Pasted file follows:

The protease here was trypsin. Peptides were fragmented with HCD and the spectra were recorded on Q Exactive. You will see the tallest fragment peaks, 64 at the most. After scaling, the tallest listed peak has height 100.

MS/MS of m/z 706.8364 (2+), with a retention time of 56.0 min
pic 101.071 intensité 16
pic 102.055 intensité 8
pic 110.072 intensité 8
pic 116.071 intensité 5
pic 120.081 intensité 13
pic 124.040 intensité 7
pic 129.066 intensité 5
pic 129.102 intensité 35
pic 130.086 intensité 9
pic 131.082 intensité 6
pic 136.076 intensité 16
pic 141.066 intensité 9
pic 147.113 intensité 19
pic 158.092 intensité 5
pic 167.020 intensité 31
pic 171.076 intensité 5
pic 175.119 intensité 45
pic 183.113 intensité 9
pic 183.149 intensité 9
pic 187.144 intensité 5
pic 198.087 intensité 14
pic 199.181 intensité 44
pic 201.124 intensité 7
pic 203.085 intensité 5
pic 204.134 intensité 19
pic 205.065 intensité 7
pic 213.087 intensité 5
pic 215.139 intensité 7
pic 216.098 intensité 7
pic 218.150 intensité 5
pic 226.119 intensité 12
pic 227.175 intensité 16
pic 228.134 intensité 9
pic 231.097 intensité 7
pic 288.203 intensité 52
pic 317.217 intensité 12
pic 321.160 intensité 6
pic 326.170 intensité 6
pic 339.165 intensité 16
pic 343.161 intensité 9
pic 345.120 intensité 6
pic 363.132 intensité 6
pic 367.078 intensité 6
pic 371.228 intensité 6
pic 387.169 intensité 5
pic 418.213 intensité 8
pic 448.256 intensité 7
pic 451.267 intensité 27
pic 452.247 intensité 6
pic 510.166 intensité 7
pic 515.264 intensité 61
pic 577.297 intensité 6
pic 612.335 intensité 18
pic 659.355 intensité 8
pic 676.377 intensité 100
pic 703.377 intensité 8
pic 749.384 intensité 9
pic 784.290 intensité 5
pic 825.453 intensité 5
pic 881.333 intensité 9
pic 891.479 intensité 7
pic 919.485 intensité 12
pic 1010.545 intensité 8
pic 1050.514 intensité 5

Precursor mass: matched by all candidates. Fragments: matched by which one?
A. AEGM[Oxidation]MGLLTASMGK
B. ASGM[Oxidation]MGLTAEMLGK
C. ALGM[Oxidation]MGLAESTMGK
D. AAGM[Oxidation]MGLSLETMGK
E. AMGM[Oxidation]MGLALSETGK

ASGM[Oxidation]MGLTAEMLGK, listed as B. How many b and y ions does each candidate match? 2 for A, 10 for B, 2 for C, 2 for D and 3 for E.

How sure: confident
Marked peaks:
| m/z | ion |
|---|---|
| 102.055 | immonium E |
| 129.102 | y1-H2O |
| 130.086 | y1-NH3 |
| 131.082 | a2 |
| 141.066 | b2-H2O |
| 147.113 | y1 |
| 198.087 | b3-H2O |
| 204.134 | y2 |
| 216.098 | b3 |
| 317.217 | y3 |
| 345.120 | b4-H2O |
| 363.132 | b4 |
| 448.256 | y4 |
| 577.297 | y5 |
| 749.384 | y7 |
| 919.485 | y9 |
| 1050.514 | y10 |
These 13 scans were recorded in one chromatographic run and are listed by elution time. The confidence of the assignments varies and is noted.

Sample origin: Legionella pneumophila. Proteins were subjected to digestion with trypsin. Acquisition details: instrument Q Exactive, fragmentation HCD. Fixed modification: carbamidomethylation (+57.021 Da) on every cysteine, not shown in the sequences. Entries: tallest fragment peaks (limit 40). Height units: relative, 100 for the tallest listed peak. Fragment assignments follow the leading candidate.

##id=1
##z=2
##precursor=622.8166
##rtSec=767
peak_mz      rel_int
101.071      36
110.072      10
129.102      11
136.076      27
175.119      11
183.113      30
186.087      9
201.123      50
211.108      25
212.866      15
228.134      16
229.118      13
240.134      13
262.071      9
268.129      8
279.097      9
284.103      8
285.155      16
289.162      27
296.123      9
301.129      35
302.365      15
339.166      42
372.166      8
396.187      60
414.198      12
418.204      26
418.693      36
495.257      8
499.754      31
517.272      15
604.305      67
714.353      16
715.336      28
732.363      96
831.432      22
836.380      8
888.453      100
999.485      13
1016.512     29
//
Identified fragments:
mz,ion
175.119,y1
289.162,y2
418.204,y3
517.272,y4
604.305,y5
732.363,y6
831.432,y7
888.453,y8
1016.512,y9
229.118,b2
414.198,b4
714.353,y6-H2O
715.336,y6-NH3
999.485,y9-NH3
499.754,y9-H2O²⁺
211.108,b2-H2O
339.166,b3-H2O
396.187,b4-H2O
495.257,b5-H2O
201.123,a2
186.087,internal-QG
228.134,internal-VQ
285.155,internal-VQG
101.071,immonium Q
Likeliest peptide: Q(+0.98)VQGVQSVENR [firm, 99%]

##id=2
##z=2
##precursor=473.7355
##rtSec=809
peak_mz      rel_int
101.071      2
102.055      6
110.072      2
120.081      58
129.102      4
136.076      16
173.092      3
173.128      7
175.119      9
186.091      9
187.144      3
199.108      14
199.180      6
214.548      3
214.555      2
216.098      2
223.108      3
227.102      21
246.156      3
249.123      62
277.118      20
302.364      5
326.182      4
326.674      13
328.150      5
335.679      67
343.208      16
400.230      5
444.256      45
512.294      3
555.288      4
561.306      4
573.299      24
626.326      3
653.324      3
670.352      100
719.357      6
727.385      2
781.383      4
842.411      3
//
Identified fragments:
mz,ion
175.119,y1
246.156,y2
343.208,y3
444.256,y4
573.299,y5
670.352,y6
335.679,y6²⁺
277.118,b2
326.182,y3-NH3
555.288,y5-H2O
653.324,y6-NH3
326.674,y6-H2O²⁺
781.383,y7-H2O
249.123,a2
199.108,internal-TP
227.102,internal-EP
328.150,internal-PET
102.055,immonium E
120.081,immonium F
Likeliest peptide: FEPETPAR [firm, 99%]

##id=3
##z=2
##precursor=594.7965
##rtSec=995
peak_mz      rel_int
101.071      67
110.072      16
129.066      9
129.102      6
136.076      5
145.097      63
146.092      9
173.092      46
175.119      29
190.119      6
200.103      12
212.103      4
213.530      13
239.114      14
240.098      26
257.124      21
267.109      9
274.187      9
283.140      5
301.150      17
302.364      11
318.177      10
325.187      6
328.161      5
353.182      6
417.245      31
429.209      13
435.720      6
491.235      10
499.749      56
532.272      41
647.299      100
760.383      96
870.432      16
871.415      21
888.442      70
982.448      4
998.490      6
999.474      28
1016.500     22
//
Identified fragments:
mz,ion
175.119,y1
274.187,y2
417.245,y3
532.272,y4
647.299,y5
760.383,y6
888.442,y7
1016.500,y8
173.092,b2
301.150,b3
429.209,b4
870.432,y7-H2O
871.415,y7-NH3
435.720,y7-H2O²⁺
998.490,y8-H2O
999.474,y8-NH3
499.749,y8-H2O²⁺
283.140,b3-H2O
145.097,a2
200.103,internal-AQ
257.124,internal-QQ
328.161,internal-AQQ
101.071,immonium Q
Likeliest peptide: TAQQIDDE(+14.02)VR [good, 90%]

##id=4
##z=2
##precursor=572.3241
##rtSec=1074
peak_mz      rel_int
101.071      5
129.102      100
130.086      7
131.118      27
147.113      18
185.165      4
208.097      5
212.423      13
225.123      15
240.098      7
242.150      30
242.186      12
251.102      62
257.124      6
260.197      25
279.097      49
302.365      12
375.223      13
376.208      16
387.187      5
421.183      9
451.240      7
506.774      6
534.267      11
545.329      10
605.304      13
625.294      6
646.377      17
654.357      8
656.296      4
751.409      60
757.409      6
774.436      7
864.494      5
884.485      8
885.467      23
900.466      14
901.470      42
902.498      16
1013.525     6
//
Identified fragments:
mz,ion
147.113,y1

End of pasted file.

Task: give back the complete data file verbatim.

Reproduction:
The protease here was trypsin. Peptides were fragmented with HCD and the spectra were recorded on Q Exactive. You will see the tallest fragment peaks, 64 at the most. After scaling, the tallest listed peak has height 100.

MS/MS of m/z 706.8364 (2+), with a retention time of 56.0 min
pic 101.071 intensité 16
pic 102.055 intensité 8
pic 110.072 intensité 8
pic 116.071 intensité 5
pic 120.081 intensité 13
pic 124.040 intensité 7
pic 129.066 intensité 5
pic 129.102 intensité 35
pic 130.086 intensité 9
pic 131.082 intensité 6
pic 136.076 intensité 16
pic 141.066 intensité 9
pic 147.113 intensité 19
pic 158.092 intensité 5
pic 167.020 intensité 31
pic 171.076 intensité 5
pic 175.119 intensité 45
pic 183.113 intensité 9
pic 183.149 intensité 9
pic 187.144 intensité 5
pic 198.087 intensité 14
pic 199.181 intensité 44
pic 201.124 intensité 7
pic 203.085 intensité 5
pic 204.134 intensité 19
pic 205.065 intensité 7
pic 213.087 intensité 5
pic 215.139 intensité 7
pic 216.098 intensité 7
pic 218.150 intensité 5
pic 226.119 intensité 12
pic 227.175 intensité 16
pic 228.134 intensité 9
pic 231.097 intensité 7
pic 288.203 intensité 52
pic 317.217 intensité 12
pic 321.160 intensité 6
pic 326.170 intensité 6
pic 339.165 intensité 16
pic 343.161 intensité 9
pic 345.120 intensité 6
pic 363.132 intensité 6
pic 367.078 intensité 6
pic 371.228 intensité 6
pic 387.169 intensité 5
pic 418.213 intensité 8
pic 448.256 intensité 7
pic 451.267 intensité 27
pic 452.247 intensité 6
pic 510.166 intensité 7
pic 515.264 intensité 61
pic 577.297 intensité 6
pic 612.335 intensité 18
pic 659.355 intensité 8
pic 676.377 intensité 100
pic 703.377 intensité 8
pic 749.384 intensité 9
pic 784.290 intensité 5
pic 825.453 intensité 5
pic 881.333 intensité 9
pic 891.479 intensité 7
pic 919.485 intensité 12
pic 1010.545 intensité 8
pic 1050.514 intensité 5

Precursor mass: matched by all candidates. Fragments: matched by which one?
A. AEGM[Oxidation]MGLLTASMGK
B. ASGM[Oxidation]MGLTAEMLGK
C. ALGM[Oxidation]MGLAESTMGK
D. AAGM[Oxidation]MGLSLETMGK
E. AMGM[Oxidation]MGLALSETGK

ASGM[Oxidation]MGLTAEMLGK, listed as B. How many b and y ions does each candidate match? 2 for A, 10 for B, 2 for C, 2 for D and 3 for E.

How sure: confident
Marked peaks:
| m/z | ion |
|---|---|
| 102.055 | immonium E |
| 129.102 | y1-H2O |
| 130.086 | y1-NH3 |
| 131.082 | a2 |
| 141.066 | b2-H2O |
| 147.113 | y1 |
| 198.087 | b3-H2O |
| 204.134 | y2 |
| 216.098 | b3 |
| 317.217 | y3 |
| 345.120 | b4-H2O |
| 363.132 | b4 |
| 448.256 | y4 |
| 577.297 | y5 |
| 749.384 | y7 |
| 919.485 | y9 |
| 1050.514 | y10 |
These 13 scans were recorded in one chromatographic run and are listed by elution time. The confidence of the assignments varies and is noted.

Sample origin: Legionella pneumophila. Proteins were subjected to digestion with trypsin. Acquisition details: instrument Q Exactive, fragmentation HCD. Fixed modification: carbamidomethylation (+57.021 Da) on every cysteine, not shown in the sequences. Entries: tallest fragment peaks (limit 40). Height units: relative, 100 for the tallest listed peak. Fragment assignments follow the leading candidate.

##id=1
##z=2
##precursor=622.8166
##rtSec=767
peak_mz      rel_int
101.071      36
110.072      10
129.102      11
136.076      27
175.119      11
183.113      30
186.087      9
201.123      50
211.108      25
212.866      15
228.134      16
229.118      13
240.134      13
262.071      9
268.129      8
279.097      9
284.103      8
285.155      16
289.162      27
296.123      9
301.129      35
302.365      15
339.166      42
372.166      8
396.187      60
414.198      12
418.204      26
418.693      36
495.257      8
499.754      31
517.272      15
604.305      67
714.353      16
715.336      28
732.363      96
831.432      22
836.380      8
888.453      100
999.485      13
1016.512     29
//
Identified fragments:
mz,ion
175.119,y1
289.162,y2
418.204,y3
517.272,y4
604.305,y5
732.363,y6
831.432,y7
888.453,y8
1016.512,y9
229.118,b2
414.198,b4
714.353,y6-H2O
715.336,y6-NH3
999.485,y9-NH3
499.754,y9-H2O²⁺
211.108,b2-H2O
339.166,b3-H2O
396.187,b4-H2O
495.257,b5-H2O
201.123,a2
186.087,internal-QG
228.134,internal-VQ
285.155,internal-VQG
101.071,immonium Q
Likeliest peptide: Q(+0.98)VQGVQSVENR [firm, 99%]

##id=2
##z=2
##precursor=473.7355
##rtSec=809
peak_mz      rel_int
101.071      2
102.055      6
110.072      2
120.081      58
129.102      4
136.076      16
173.092      3
173.128      7
175.119      9
186.091      9
187.144      3
199.108      14
199.180      6
214.548      3
214.555      2
216.098      2
223.108      3
227.102      21
246.156      3
249.123      62
277.118      20
302.364      5
326.182      4
326.674      13
328.150      5
335.679      67
343.208      16
400.230      5
444.256      45
512.294      3
555.288      4
561.306      4
573.299      24
626.326      3
653.324      3
670.352      100
719.357      6
727.385      2
781.383      4
842.411      3
//
Identified fragments:
mz,ion
175.119,y1
246.156,y2
343.208,y3
444.256,y4
573.299,y5
670.352,y6
335.679,y6²⁺
277.118,b2
326.182,y3-NH3
555.288,y5-H2O
653.324,y6-NH3
326.674,y6-H2O²⁺
781.383,y7-H2O
249.123,a2
199.108,internal-TP
227.102,internal-EP
328.150,internal-PET
102.055,immonium E
120.081,immonium F
Likeliest peptide: FEPETPAR [firm, 99%]

##id=3
##z=2
##precursor=594.7965
##rtSec=995
peak_mz      rel_int
101.071      67
110.072      16
129.066      9
129.102      6
136.076      5
145.097      63
146.092      9
173.092      46
175.119      29
190.119      6
200.103      12
212.103      4
213.530      13
239.114      14
240.098      26
257.124      21
267.109      9
274.187      9
283.140      5
301.150      17
302.364      11
318.177      10
325.187      6
328.161      5
353.182      6
417.245      31
429.209      13
435.720      6
491.235      10
499.749      56
532.272      41
647.299      100
760.383      96
870.432      16
871.415      21
888.442      70
982.448      4
998.490      6
999.474      28
1016.500     22
//
Identified fragments:
mz,ion
175.119,y1
274.187,y2
417.245,y3
532.272,y4
647.299,y5
760.383,y6
888.442,y7
1016.500,y8
173.092,b2
301.150,b3
429.209,b4
870.432,y7-H2O
871.415,y7-NH3
435.720,y7-H2O²⁺
998.490,y8-H2O
999.474,y8-NH3
499.749,y8-H2O²⁺
283.140,b3-H2O
145.097,a2
200.103,internal-AQ
257.124,internal-QQ
328.161,internal-AQQ
101.071,immonium Q
Likeliest peptide: TAQQIDDE(+14.02)VR [good, 90%]

##id=4
##z=2
##precursor=572.3241
##rtSec=1074
peak_mz      rel_int
101.071      5
129.102      100
130.086      7
131.118      27
147.113      18
185.165      4
208.097      5
212.423      13
225.123      15
240.098      7
242.150      30
242.186      12
251.102      62
257.124      6
260.197      25
279.097      49
302.365      12
375.223      13
376.208      16
387.187      5
421.183      9
451.240      7
506.774      6
534.267      11
545.329      10
605.304      13
625.294      6
646.377      17
654.357      8
656.296      4
751.409      60
757.409      6
774.436      7
864.494      5
884.485      8
885.467      23
900.466      14
901.470      42
902.498      16
1013.525     6
//
Identified fragments:
mz,ion
147.113,y1